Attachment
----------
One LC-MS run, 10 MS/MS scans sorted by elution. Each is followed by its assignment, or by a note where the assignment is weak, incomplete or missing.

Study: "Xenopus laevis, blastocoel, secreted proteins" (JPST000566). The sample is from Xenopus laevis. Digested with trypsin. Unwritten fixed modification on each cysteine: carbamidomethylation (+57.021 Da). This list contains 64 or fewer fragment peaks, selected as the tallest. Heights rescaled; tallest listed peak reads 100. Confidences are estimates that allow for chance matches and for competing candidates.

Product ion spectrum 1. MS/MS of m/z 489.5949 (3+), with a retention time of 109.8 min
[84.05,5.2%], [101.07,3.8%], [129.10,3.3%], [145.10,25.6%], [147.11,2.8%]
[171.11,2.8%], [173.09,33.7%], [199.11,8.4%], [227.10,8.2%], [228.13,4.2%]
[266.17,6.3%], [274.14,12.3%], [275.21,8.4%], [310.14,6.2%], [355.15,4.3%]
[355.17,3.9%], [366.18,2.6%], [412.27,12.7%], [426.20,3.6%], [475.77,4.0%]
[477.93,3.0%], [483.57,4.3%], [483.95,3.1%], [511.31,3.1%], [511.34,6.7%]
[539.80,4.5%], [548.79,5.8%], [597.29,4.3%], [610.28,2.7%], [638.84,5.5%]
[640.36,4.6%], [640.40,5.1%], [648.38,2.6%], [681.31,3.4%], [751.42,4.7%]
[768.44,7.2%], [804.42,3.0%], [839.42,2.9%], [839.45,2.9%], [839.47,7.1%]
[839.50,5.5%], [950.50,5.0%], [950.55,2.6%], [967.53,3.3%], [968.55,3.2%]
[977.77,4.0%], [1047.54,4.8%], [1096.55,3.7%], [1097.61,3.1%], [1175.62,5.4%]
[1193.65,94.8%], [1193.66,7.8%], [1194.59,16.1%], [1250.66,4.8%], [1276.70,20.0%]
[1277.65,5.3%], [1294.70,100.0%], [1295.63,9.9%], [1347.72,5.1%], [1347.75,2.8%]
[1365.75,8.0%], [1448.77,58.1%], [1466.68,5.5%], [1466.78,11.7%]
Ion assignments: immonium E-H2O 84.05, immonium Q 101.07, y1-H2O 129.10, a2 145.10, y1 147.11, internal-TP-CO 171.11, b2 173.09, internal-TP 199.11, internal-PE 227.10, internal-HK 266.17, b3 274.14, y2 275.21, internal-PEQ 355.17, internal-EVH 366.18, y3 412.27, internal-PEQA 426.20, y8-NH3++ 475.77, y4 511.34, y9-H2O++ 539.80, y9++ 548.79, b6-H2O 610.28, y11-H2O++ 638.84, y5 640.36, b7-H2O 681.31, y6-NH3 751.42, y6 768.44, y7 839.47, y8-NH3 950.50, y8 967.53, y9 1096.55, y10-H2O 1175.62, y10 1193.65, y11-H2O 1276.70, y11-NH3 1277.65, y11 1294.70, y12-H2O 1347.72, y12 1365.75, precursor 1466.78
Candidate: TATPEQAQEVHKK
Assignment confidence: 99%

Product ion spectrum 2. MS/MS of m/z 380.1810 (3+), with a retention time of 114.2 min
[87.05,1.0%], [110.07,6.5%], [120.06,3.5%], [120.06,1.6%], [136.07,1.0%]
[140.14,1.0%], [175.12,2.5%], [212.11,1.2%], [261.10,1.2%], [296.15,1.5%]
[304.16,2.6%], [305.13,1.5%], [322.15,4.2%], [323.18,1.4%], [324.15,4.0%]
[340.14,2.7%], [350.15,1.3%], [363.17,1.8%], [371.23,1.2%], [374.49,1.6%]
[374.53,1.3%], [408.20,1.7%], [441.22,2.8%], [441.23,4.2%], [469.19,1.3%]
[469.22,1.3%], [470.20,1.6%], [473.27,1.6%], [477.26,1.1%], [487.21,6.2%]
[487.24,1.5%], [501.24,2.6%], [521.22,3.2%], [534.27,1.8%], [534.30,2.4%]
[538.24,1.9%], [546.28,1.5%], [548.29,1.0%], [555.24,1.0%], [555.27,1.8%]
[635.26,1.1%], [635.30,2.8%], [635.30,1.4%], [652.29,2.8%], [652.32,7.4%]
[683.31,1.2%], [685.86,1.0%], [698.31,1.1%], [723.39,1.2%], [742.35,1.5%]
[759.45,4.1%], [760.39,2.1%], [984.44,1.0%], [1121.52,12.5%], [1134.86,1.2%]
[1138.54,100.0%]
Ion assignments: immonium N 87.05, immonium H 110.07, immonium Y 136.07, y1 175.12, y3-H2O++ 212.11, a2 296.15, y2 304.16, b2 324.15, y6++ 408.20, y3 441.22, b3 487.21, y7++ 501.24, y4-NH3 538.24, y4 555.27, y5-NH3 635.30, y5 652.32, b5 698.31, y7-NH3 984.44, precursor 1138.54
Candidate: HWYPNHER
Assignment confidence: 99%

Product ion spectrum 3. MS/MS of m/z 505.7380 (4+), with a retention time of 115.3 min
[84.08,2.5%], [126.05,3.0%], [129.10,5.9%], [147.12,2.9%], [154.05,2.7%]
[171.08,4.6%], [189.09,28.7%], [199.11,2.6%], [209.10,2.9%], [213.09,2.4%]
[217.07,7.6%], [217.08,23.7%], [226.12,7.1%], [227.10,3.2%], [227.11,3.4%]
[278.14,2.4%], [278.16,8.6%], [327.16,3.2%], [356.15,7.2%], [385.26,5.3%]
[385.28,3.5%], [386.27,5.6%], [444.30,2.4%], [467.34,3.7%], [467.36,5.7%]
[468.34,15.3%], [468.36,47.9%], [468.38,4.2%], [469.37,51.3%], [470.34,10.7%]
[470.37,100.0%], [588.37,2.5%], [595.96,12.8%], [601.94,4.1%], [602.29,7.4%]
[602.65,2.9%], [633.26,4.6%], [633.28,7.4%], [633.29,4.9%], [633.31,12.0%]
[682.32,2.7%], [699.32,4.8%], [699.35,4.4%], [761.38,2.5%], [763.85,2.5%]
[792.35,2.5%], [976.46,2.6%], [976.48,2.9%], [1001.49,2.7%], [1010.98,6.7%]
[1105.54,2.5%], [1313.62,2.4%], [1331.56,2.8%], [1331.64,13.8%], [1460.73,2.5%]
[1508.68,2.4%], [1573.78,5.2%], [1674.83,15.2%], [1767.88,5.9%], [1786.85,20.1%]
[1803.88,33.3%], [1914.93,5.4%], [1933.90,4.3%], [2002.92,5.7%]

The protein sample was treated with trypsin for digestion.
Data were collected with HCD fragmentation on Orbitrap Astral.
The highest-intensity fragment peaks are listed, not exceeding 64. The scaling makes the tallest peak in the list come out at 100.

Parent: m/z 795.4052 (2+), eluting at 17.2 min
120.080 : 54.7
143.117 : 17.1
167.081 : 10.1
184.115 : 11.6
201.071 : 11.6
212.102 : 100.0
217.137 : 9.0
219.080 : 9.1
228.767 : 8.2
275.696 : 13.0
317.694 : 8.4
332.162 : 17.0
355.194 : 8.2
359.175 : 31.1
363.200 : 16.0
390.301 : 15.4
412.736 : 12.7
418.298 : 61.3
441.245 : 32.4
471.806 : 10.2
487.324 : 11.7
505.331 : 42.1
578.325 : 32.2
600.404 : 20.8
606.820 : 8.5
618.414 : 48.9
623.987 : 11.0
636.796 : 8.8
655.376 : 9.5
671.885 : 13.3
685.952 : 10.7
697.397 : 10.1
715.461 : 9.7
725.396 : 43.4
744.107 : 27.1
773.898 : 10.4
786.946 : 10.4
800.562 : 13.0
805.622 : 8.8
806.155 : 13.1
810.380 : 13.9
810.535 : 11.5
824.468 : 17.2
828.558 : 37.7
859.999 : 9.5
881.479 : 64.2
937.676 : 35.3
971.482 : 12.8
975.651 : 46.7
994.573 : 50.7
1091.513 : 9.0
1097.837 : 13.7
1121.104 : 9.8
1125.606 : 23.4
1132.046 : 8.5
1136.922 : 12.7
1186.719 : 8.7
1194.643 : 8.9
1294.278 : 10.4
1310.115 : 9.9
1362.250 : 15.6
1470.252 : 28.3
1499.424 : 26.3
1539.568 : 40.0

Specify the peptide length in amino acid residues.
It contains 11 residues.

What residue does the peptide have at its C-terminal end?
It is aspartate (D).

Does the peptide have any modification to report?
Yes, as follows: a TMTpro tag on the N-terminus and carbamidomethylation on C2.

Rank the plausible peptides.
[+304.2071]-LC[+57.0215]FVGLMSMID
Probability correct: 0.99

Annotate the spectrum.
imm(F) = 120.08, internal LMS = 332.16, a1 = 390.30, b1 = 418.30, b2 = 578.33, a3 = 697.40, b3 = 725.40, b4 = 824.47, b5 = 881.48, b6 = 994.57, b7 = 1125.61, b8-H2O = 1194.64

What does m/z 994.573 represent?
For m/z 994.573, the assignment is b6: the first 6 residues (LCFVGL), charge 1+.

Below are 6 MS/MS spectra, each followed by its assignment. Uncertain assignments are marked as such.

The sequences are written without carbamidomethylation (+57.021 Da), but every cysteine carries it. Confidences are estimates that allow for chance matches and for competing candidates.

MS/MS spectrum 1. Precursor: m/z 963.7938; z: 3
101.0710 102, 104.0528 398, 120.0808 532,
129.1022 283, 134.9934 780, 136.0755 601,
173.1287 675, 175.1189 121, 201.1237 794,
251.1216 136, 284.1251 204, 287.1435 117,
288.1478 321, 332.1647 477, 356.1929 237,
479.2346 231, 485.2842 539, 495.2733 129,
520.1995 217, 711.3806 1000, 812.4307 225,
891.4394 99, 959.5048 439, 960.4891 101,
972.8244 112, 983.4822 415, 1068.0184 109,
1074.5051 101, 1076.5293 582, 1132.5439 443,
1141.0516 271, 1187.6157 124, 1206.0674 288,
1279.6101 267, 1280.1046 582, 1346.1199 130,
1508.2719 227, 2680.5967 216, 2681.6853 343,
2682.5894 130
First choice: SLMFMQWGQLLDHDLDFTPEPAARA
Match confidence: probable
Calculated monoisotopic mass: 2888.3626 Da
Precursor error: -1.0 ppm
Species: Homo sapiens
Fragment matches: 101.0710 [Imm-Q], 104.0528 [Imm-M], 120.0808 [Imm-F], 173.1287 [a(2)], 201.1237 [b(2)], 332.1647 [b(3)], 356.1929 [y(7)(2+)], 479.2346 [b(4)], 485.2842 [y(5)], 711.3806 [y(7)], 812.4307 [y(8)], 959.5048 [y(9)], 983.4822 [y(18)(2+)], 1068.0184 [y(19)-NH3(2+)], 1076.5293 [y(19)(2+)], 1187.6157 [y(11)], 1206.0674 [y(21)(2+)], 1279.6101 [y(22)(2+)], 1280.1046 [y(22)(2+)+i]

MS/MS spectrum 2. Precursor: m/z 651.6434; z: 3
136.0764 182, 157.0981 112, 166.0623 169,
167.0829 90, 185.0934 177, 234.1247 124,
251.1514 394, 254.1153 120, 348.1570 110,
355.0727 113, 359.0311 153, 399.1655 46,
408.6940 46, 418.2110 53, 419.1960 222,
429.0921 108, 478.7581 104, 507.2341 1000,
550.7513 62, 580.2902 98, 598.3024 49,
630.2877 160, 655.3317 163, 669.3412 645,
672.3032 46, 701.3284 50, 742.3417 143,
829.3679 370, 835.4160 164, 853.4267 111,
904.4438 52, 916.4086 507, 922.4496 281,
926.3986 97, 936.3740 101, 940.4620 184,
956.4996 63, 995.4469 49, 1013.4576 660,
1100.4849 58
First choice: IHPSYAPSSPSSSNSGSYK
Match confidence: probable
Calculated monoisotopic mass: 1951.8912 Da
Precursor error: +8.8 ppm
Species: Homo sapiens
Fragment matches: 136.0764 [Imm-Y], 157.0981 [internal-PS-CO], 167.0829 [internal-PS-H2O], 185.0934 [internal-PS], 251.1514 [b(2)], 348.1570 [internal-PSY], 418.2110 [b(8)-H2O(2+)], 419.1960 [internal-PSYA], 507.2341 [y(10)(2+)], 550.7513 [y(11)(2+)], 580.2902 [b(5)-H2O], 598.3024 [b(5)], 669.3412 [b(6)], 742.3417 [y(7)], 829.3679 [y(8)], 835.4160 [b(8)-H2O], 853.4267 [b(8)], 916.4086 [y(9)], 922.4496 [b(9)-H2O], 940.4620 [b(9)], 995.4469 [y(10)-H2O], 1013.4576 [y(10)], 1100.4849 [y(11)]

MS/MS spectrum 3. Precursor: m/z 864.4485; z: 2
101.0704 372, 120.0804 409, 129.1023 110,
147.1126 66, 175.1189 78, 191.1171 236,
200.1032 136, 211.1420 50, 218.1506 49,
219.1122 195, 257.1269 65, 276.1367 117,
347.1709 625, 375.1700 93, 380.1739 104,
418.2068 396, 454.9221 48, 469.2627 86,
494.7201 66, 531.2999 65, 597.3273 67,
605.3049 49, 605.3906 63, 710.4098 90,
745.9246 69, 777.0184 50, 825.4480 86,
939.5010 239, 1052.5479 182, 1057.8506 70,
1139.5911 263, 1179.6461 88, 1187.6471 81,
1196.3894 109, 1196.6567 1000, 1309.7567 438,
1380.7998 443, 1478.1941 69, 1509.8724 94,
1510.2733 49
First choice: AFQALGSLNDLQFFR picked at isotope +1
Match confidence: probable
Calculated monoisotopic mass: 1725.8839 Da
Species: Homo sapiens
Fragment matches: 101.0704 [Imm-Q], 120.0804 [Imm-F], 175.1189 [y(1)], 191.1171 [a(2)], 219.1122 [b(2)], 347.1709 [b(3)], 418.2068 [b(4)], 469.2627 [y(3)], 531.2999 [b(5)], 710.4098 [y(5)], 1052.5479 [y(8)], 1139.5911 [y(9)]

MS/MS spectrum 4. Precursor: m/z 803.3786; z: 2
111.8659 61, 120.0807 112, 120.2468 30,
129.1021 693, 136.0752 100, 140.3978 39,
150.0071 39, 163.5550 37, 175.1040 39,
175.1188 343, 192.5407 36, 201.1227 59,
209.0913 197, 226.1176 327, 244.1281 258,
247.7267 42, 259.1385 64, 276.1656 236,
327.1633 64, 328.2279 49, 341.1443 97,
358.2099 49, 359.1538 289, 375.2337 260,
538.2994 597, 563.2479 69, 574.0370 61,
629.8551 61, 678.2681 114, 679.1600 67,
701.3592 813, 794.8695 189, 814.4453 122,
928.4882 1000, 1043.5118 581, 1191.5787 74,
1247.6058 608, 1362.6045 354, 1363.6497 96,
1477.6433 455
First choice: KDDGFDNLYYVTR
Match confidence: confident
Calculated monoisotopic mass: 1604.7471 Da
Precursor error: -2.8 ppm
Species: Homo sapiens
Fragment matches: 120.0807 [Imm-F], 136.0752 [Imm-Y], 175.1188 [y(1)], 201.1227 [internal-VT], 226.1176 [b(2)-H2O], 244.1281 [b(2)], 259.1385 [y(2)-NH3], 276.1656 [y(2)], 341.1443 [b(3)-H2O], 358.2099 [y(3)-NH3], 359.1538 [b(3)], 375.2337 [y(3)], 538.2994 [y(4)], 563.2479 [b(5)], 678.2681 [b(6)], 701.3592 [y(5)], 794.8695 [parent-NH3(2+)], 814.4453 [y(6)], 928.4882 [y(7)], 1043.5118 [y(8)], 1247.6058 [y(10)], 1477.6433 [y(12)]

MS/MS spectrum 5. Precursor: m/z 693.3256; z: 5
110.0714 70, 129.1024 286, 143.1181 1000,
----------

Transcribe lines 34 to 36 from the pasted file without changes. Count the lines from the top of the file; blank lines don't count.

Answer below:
Candidate: HWYPNHER
Assignment confidence: 99%

Product ion spectrum 3. MS/MS of m/z 505.7380 (4+), with a retention time of 115.3 min